Al-Akh?al, poet of the Umayyad period (661–750), esteemed for his perfection of Arabic poetic form in the old Bedouin tradition. Al-Akh?al (“The Loquacious”) was a Christian but did not take the duties of his religion seriously, being addicted to drink and women. He was a favourite panegyrist and

  • Ghiyāth-al-Dīn (Bahmanī ruler)

    India: Bahmanī consolidation of the Deccan: …among Persian newcomers by Sultan Ghiyāth al-Dīn (Mu?ammad II’s oldest son, who ruled for about two months) in 1397 was seen as a threat by the old nobles and Turks and was probably a major reason for his assassination. Later the addition of Hindu converts and Hindus to the nobility…

  • Ghiz, Joseph A. (Canadian politician)

    Joseph A. Ghiz, Canadian premier (1986–93) of Prince Edward Island and eloquent advocate for the failed Meech Lake and Charlottetown accords, which would have granted special powers to Quebec in an attempt to quell the separatist movement (b. Jan. 27, 1945—d. Nov. 9,

  • Ghizeghem, Hayne van (composer)

    rondeau: …the long, fine songs of Hayne van Ghizeghem, written in the last years of the supremacy of the Burgundian dukes. The end of the 15th century saw the abandonment of the medieval formes fixes. The rondeau was the only form to have survived 200 years without any significant change; it…

  • Ghonim, Wael (Egyptian activist and computer engineer)

    Wael Ghonim, Egyptian democracy activist and computer engineer who was one of the organizers of a social media campaign that helped spur mass demonstrations in 2011 in Egypt, forcing Pres. ?osnī Mubārak from power. (See Egypt Uprising of 2011.) After being held in secret detention by Egyptian

  • ghoomar (dance)

    South Asian arts: Folk dance: …dance of Rajasthan is the ghoomar, danced by women in long full skirts and colourful chuneris (squares of cloth draping head and shoulders and tucked in front at the waist). Especially spectacular are the kachchi ghori dancers of this region. Equipped with shields and long swords, the upper part of…

  • ghop bagi (game)

    jacks: …of eastern Europe traditionally played ghop bagi with five bones. On the first play, from the bones scattered on the ground or carpet, one was tossed up and the other four garnered before it fell. In the second play of the set, three were on the floor and two in…

  • Ghor Plain (plain, Middle East)

    Jordan River: Physical environment: …that area, known as the Ghawr (Ghor), are cut here and there by wadis or rivers into rocky towers, pinnacles, and badlands, forming a maze of ravines and sharp crests that resemble a lunar landscape.

  • ghorfa (granary)

    Medenine: The honeycomb-like aboveground granaries (ghorfas) that belonged to the Ouerghemma are features of the locality. The town is now a trade centre for dates, olives, cereals, and esparto grass and is a road hub with links to Gabès (Qābis), 40 miles (64 km) northwest.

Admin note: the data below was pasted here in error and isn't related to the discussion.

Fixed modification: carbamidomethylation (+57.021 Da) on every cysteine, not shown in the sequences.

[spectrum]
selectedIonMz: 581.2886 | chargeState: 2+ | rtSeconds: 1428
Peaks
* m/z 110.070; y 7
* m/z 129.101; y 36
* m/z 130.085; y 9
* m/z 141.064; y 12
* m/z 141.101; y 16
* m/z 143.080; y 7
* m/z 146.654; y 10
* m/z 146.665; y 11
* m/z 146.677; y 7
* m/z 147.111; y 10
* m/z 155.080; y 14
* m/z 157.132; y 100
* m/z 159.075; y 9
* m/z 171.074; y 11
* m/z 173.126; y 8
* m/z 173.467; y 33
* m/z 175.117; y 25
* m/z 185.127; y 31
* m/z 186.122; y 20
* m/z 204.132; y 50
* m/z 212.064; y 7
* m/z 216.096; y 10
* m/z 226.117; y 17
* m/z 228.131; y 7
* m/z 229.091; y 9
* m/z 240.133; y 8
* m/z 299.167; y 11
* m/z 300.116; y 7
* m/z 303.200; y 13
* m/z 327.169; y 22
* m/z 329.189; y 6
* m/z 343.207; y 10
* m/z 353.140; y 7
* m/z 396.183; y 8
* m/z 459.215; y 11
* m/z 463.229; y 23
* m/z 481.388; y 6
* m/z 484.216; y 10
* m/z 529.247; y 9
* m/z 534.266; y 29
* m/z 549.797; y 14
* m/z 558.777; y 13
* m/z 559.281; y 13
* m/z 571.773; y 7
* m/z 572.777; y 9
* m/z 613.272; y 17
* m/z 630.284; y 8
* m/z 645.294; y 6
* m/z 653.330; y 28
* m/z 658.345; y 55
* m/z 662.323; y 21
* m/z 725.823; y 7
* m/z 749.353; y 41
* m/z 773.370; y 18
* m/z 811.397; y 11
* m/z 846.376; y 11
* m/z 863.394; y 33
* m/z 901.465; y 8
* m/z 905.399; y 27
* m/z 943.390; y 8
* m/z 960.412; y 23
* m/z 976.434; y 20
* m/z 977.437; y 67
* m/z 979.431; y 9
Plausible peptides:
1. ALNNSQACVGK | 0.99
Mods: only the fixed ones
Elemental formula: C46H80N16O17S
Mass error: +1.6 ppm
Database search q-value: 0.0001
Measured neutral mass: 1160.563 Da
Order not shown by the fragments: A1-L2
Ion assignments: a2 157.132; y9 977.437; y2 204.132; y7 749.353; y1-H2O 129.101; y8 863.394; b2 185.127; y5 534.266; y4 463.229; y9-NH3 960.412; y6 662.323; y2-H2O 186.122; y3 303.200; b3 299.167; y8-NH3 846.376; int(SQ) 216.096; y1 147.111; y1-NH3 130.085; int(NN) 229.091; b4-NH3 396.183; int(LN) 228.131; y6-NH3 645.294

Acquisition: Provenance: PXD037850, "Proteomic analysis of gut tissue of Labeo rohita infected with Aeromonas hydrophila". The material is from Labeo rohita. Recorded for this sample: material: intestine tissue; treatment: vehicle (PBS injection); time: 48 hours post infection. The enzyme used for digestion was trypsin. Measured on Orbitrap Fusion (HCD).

• Ghosananda, Maha (Cambodian Buddhist patriarch)

    Maha Ghosananda, (Somdet Phra Maha Ghosananda), Cambodian Buddhist patriarch (born 1929? , Takeo province, Cambodia, French Indochina—died March 12, 2007 , Northampton, Mass.), devoted his life to the search for peace, especially for reconciliation and peaceful coexistence in his homeland after the

  • Ghosananda, Somdet Phra Maha (Cambodian Buddhist patriarch)

    Maha Ghosananda, (Somdet Phra Maha Ghosananda), Cambodian Buddhist patriarch (born 1929? , Takeo province, Cambodia, French Indochina—died March 12, 2007 , Northampton, Mass.), devoted his life to the search for peace, especially for reconciliation and peaceful coexistence in his homeland after the

  • Ghose, Aurobindo (Indian philosopher and yogi)

    Sri Aurobindo, yogi, seer, philosopher, poet, and Indian nationalist who propounded a philosophy of divine life on earth through spiritual evolution. Aurobindo’s education began in a Christian convent school in Darjeeling (Darjiling). While still a boy, he was sent to England for further schooling.

  • Ghose, Rash Behari (Indian political leader)

    India: Moderate and militant nationalism: …address of its moderate president-elect, Rash Behari Ghose (1845–1921). The division of the Congress reflected broad tactical differences between the liberal evolutionary and militant revolutionary wings of the national organization and those aspiring to the presidency. Young militants of Tilak’s New Party wanted to extend the boycott movement to the…

  • Ghose, Zulfikar (American author)

    Zulfikar Ghose, Pakistani American author of novels, poetry, and criticism about cultural alienation. Ghose grew up a Muslim in Sialkot and in largely Hindu Bombay (Mumbai) and then moved with his family to England. He graduated from Keele (England) University in 1959 and married Helena de la